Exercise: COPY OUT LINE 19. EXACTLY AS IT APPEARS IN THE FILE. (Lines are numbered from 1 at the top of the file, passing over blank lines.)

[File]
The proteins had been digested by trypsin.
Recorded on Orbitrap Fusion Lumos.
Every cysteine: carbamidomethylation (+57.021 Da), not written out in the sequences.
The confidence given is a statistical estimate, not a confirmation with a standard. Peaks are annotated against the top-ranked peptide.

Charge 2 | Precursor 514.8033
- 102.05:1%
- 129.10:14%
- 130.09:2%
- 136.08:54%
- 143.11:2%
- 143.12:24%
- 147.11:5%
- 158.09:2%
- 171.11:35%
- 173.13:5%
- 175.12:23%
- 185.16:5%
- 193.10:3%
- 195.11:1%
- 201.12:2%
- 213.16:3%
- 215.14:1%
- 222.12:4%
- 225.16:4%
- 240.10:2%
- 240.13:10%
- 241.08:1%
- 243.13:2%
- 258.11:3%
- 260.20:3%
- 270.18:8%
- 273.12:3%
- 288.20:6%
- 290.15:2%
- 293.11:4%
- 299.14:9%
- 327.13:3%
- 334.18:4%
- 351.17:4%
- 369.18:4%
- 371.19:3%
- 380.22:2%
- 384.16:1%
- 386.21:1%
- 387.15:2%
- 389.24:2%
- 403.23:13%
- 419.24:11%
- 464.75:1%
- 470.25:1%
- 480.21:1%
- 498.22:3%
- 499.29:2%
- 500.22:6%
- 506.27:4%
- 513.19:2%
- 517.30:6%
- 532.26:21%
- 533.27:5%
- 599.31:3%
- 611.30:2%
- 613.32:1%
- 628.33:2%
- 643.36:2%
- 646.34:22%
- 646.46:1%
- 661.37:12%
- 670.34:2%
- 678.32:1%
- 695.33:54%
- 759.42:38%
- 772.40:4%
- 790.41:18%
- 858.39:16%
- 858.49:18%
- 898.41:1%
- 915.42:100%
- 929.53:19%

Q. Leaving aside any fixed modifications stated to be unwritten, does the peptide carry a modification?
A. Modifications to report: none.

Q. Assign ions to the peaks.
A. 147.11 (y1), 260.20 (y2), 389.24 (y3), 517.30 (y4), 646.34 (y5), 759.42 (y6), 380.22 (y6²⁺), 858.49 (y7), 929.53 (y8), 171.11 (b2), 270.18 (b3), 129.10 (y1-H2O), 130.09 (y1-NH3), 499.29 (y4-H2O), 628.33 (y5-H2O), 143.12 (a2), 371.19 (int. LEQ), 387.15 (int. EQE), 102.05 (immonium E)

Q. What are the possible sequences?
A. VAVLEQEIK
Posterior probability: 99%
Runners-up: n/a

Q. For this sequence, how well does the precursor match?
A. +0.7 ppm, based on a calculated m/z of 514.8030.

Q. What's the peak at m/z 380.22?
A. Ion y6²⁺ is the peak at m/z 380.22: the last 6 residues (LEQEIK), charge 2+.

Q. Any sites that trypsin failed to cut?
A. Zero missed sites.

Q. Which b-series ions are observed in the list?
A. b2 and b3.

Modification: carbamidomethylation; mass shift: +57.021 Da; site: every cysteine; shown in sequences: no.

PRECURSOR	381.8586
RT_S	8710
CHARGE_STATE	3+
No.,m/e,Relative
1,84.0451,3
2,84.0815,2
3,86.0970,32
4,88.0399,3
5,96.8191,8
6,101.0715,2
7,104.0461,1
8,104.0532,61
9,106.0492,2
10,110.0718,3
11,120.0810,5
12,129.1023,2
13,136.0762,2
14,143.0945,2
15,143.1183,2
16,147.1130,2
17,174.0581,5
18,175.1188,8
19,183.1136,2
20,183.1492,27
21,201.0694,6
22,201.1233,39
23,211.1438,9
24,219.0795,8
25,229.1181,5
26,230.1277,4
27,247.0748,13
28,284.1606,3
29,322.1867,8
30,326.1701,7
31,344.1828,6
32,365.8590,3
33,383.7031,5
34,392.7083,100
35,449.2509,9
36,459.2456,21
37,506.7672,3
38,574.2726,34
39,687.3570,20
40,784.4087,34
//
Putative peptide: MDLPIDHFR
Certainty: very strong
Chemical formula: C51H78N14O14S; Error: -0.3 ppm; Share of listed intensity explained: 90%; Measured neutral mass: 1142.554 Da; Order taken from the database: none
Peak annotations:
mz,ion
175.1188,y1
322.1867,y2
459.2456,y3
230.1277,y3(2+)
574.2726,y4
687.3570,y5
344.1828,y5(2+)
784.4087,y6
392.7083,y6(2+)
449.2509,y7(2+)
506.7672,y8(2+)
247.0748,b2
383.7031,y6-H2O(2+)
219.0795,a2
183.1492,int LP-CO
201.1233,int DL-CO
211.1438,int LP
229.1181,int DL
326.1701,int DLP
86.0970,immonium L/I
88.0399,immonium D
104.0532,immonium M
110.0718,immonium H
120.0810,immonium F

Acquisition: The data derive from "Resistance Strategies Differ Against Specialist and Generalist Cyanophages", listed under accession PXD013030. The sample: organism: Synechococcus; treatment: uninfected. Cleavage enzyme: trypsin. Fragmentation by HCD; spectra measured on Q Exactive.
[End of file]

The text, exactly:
- 195.11:1%